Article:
The Court construes defendants' motions as being made pursuant to Rule 59(e) of the Federal Rules of Civil Procedure. It is well settled that when making such a motion, the moving party must show that the Court overlooked the controlling decisions or factual matters that were put before the Court in the underlying motion. Nakano v. Jamie Sadock, Inc., No. 98 Civ. 0515, 2000 WL 1010825, at *1 (S.D.N.Y. July 20, 2000); Walsh v. McGee, 918 F.Supp. 107, 110 (S.D.N.Y.1996). However, in addition, "[a] court is justified in reconsidering its previous ruling if: (1) there is an intervening change in the controlling law; (2) new evidence not previously available comes to light; or (3) it becomes necessary to remedy a clear error of law or to prevent obvious injustice." See Nnebe v. Daus, No. 06 Civ. 4991, 2006 WL 2309588, at *1 (S.D.N.Y. Aug. 7, 2006). New evidence, for these purposes, must be evidence that "could not have been found by due diligence." Word v. Croce, No. 01 Civ. 9614, 2004 WL 434038, at *4 (S.D.N.Y. March 9, 2004).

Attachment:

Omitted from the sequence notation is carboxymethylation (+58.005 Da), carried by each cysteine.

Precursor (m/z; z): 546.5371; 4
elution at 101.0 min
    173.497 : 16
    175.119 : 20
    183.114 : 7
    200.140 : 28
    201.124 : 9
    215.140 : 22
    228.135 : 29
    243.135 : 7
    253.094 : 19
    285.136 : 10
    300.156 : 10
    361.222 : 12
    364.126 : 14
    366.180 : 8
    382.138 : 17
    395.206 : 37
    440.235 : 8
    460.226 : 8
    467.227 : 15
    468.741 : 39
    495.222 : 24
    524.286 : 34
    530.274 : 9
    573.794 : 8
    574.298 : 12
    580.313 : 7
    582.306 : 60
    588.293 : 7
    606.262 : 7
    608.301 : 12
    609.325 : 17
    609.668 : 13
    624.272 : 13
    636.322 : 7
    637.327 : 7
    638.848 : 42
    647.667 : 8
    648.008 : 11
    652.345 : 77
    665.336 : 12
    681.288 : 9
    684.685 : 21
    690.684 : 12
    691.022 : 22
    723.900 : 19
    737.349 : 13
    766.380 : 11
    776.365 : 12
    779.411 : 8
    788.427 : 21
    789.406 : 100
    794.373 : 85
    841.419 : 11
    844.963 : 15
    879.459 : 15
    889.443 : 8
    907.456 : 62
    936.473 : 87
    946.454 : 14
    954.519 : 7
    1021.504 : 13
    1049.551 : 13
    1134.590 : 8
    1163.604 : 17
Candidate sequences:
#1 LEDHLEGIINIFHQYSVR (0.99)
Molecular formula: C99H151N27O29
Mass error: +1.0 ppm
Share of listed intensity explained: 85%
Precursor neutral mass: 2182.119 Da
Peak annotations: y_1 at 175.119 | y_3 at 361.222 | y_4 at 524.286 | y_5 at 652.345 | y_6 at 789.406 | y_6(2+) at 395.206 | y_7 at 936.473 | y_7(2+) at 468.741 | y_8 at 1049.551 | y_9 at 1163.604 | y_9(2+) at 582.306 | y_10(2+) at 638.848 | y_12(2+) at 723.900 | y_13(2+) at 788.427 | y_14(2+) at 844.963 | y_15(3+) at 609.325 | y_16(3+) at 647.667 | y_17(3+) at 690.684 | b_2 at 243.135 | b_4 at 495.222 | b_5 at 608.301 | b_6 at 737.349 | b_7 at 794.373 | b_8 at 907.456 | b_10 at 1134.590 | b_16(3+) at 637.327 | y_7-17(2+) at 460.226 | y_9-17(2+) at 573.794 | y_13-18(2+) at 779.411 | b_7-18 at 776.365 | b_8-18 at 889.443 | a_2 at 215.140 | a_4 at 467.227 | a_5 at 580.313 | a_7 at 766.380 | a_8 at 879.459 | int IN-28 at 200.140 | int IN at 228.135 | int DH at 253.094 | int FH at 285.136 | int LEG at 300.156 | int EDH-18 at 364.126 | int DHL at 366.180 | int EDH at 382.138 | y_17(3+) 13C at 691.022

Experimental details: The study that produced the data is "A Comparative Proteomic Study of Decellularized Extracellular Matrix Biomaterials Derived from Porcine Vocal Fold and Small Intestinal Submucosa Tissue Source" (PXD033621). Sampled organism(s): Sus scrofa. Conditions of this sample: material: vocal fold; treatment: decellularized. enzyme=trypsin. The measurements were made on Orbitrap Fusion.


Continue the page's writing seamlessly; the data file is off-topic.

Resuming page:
These rules are "narrowly construed and strictly applied so as to avoid repetitive arguments on issues that have been considered fully by the court." See Walsh, 918 F.Supp. at 110. Strict application of these rules also "prevent[s] the practice of a losing party examining a decision and then plugging the gaps of the lost motion with additional matters." Polar Int'l Brokerage Corp. v. Reeve, 120 F.Supp.2d 267, 268-69 (S.D.N.Y. 2000). The moving party may not use a motion for reconsideration to advance new facts, arguments, or theories that were available but not previously presented to the Court. See Graham v. Sullivan, No. 86 Civ. 163, 2002 WL 31175181, at *2 (S.D.N.Y. Sept. 23, 2002); Leonard v. Lowe's Home Ctrs., Inc., No. 00 Civ. 9585, at *2 (S.D.N.Y. April 12, 2002).

U.S. v. Billini, No. 99 CR. 156(JGK), 2006 WL 3457834 at *1 (S.D.N.Y. Nov. 22, 2006). A district court's decision to deny a motion under Rule 59(e) is reviewed on appeal for abuse of discretion. See Munafo v. Metro. Transp. Auth., 381 F.3d 99, 105 (2d Cir. 2004).

Applying these principles of law to the instant case, the Court finds, first, that there is no reason to disturb the Court's ruling insofar as it denied defendants' request to amend their answers to plead the collateral estoppel defense. Defendants, as discussed above, suggest that there is no prejudice to plaintiff, since the eviction is mentioned in her complaint. However, defendants still have not shown good cause for failing to seek to amend their answers prior to the deadline imposed by Judge Feldman in his Scheduling Order. Consequently, defendants' motion for reconsideration of this portion of the prior Decision and Order is denied.